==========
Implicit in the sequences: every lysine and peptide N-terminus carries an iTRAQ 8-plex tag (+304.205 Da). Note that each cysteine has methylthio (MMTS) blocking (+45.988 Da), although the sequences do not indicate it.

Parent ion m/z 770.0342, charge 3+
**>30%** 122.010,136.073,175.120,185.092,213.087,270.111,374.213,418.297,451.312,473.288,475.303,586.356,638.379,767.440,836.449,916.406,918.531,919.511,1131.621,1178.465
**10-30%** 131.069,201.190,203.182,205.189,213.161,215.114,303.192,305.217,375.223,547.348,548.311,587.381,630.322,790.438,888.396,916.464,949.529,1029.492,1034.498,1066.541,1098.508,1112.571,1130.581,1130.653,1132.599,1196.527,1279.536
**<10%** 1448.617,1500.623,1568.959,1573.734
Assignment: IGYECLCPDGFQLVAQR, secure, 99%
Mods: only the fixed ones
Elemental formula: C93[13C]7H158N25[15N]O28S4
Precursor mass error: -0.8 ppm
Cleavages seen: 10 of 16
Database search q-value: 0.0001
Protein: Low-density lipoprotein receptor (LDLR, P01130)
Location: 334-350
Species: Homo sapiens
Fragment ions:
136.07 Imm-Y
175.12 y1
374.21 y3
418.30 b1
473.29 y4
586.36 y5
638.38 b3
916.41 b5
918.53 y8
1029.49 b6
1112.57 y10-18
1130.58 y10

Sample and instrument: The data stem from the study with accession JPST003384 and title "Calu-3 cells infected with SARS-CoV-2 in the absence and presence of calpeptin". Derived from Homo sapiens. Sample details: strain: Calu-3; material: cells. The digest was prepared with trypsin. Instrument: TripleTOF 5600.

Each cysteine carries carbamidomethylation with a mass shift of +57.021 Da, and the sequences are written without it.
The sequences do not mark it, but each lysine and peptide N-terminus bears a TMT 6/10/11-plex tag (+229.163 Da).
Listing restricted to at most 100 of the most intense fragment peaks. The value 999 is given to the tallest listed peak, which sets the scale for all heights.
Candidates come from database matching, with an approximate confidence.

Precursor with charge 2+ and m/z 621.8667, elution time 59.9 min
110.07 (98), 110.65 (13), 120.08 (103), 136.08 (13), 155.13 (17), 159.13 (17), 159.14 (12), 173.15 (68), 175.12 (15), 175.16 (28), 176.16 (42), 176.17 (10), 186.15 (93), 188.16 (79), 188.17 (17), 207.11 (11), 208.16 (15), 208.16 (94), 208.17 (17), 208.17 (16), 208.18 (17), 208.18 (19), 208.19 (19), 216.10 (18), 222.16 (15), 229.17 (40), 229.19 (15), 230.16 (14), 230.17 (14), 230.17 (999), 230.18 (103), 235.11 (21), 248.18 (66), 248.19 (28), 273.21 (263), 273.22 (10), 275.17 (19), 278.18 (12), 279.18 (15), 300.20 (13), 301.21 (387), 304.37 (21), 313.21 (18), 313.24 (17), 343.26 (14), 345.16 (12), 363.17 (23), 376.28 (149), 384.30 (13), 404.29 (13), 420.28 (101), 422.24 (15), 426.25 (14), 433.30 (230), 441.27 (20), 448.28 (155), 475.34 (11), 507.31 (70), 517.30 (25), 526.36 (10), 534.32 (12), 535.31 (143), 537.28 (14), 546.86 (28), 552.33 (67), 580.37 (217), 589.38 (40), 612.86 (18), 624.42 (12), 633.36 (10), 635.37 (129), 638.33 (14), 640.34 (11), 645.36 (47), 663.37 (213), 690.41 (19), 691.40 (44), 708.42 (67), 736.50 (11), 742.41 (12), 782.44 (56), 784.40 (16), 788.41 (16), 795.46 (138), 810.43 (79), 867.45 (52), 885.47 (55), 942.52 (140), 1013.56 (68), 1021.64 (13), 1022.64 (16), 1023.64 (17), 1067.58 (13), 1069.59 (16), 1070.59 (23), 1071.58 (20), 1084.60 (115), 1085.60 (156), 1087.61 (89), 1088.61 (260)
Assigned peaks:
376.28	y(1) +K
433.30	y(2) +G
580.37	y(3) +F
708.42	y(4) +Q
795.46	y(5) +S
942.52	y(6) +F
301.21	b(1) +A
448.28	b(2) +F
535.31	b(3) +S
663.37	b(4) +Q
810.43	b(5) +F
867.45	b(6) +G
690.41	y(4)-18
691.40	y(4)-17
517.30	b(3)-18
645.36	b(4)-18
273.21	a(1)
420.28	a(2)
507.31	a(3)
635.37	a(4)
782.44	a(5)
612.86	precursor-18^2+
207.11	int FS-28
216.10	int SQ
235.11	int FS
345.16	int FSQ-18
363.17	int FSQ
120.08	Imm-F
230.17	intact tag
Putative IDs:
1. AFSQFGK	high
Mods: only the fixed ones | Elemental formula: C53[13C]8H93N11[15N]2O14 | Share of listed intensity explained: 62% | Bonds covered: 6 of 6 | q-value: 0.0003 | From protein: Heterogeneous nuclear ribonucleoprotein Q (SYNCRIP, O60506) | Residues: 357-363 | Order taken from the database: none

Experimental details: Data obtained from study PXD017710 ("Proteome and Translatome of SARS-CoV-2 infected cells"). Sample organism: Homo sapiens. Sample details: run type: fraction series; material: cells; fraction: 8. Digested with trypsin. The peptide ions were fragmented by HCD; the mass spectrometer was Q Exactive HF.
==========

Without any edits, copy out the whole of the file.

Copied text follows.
Implicit in the sequences: every lysine and peptide N-terminus carries an iTRAQ 8-plex tag (+304.205 Da). Note that each cysteine has methylthio (MMTS) blocking (+45.988 Da), although the sequences do not indicate it.

Parent ion m/z 770.0342, charge 3+
**>30%** 122.010,136.073,175.120,185.092,213.087,270.111,374.213,418.297,451.312,473.288,475.303,586.356,638.379,767.440,836.449,916.406,918.531,919.511,1131.621,1178.465
**10-30%** 131.069,201.190,203.182,205.189,213.161,215.114,303.192,305.217,375.223,547.348,548.311,587.381,630.322,790.438,888.396,916.464,949.529,1029.492,1034.498,1066.541,1098.508,1112.571,1130.581,1130.653,1132.599,1196.527,1279.536
**<10%** 1448.617,1500.623,1568.959,1573.734
Assignment: IGYECLCPDGFQLVAQR, secure, 99%
Mods: only the fixed ones
Elemental formula: C93[13C]7H158N25[15N]O28S4
Precursor mass error: -0.8 ppm
Cleavages seen: 10 of 16
Database search q-value: 0.0001
Protein: Low-density lipoprotein receptor (LDLR, P01130)
Location: 334-350
Species: Homo sapiens
Fragment ions:
136.07 Imm-Y
175.12 y1
374.21 y3
418.30 b1
473.29 y4
586.36 y5
638.38 b3
916.41 b5
918.53 y8
1029.49 b6
1112.57 y10-18
1130.58 y10

Sample and instrument: The data stem from the study with accession JPST003384 and title "Calu-3 cells infected with SARS-CoV-2 in the absence and presence of calpeptin". Derived from Homo sapiens. Sample details: strain: Calu-3; material: cells. The digest was prepared with trypsin. Instrument: TripleTOF 5600.

Each cysteine carries carbamidomethylation with a mass shift of +57.021 Da, and the sequences are written without it.
The sequences do not mark it, but each lysine and peptide N-terminus bears a TMT 6/10/11-plex tag (+229.163 Da).
Listing restricted to at most 100 of the most intense fragment peaks. The value 999 is given to the tallest listed peak, which sets the scale for all heights.
Candidates come from database matching, with an approximate confidence.

Precursor with charge 2+ and m/z 621.8667, elution time 59.9 min
110.07 (98), 110.65 (13), 120.08 (103), 136.08 (13), 155.13 (17), 159.13 (17), 159.14 (12), 173.15 (68), 175.12 (15), 175.16 (28), 176.16 (42), 176.17 (10), 186.15 (93), 188.16 (79), 188.17 (17), 207.11 (11), 208.16 (15), 208.16 (94), 208.17 (17), 208.17 (16), 208.18 (17), 208.18 (19), 208.19 (19), 216.10 (18), 222.16 (15), 229.17 (40), 229.19 (15), 230.16 (14), 230.17 (14), 230.17 (999), 230.18 (103), 235.11 (21), 248.18 (66), 248.19 (28), 273.21 (263), 273.22 (10), 275.17 (19), 278.18 (12), 279.18 (15), 300.20 (13), 301.21 (387), 304.37 (21), 313.21 (18), 313.24 (17), 343.26 (14), 345.16 (12), 363.17 (23), 376.28 (149), 384.30 (13), 404.29 (13), 420.28 (101), 422.24 (15), 426.25 (14), 433.30 (230), 441.27 (20), 448.28 (155), 475.34 (11), 507.31 (70), 517.30 (25), 526.36 (10), 534.32 (12), 535.31 (143), 537.28 (14), 546.86 (28), 552.33 (67), 580.37 (217), 589.38 (40), 612.86 (18), 624.42 (12), 633.36 (10), 635.37 (129), 638.33 (14), 640.34 (11), 645.36 (47), 663.37 (213), 690.41 (19), 691.40 (44), 708.42 (67), 736.50 (11), 742.41 (12), 782.44 (56), 784.40 (16), 788.41 (16), 795.46 (138), 810.43 (79), 867.45 (52), 885.47 (55), 942.52 (140), 1013.56 (68), 1021.64 (13), 1022.64 (16), 1023.64 (17), 1067.58 (13), 1069.59 (16), 1070.59 (23), 1071.58 (20), 1084.60 (115), 1085.60 (156), 1087.61 (89), 1088.61 (260)
Assigned peaks:
376.28	y(1) +K
433.30	y(2) +G
580.37	y(3) +F
708.42	y(4) +Q
795.46	y(5) +S
942.52	y(6) +F
301.21	b(1) +A
448.28	b(2) +F
535.31	b(3) +S
663.37	b(4) +Q
810.43	b(5) +F
867.45	b(6) +G
690.41	y(4)-18
691.40	y(4)-17
517.30	b(3)-18
645.36	b(4)-18
273.21	a(1)
420.28	a(2)
507.31	a(3)
635.37	a(4)
782.44	a(5)
612.86	precursor-18^2+
207.11	int FS-28
216.10	int SQ
235.11	int FS
345.16	int FSQ-18
363.17	int FSQ
120.08	Imm-F
230.17	intact tag
Putative IDs:
1. AFSQFGK	high
Mods: only the fixed ones | Elemental formula: C53[13C]8H93N11[15N]2O14 | Share of listed intensity explained: 62% | Bonds covered: 6 of 6 | q-value: 0.0003 | From protein: Heterogeneous nuclear ribonucleoprotein Q (SYNCRIP, O60506) | Residues: 357-363 | Order taken from the database: none

Experimental details: Data obtained from study PXD017710 ("Proteome and Translatome of SARS-CoV-2 infected cells"). Sample organism: Homo sapiens. Sample details: run type: fraction series; material: cells; fraction: 8. Digested with trypsin. The peptide ions were fragmented by HCD; the mass spectrometer was Q Exactive HF.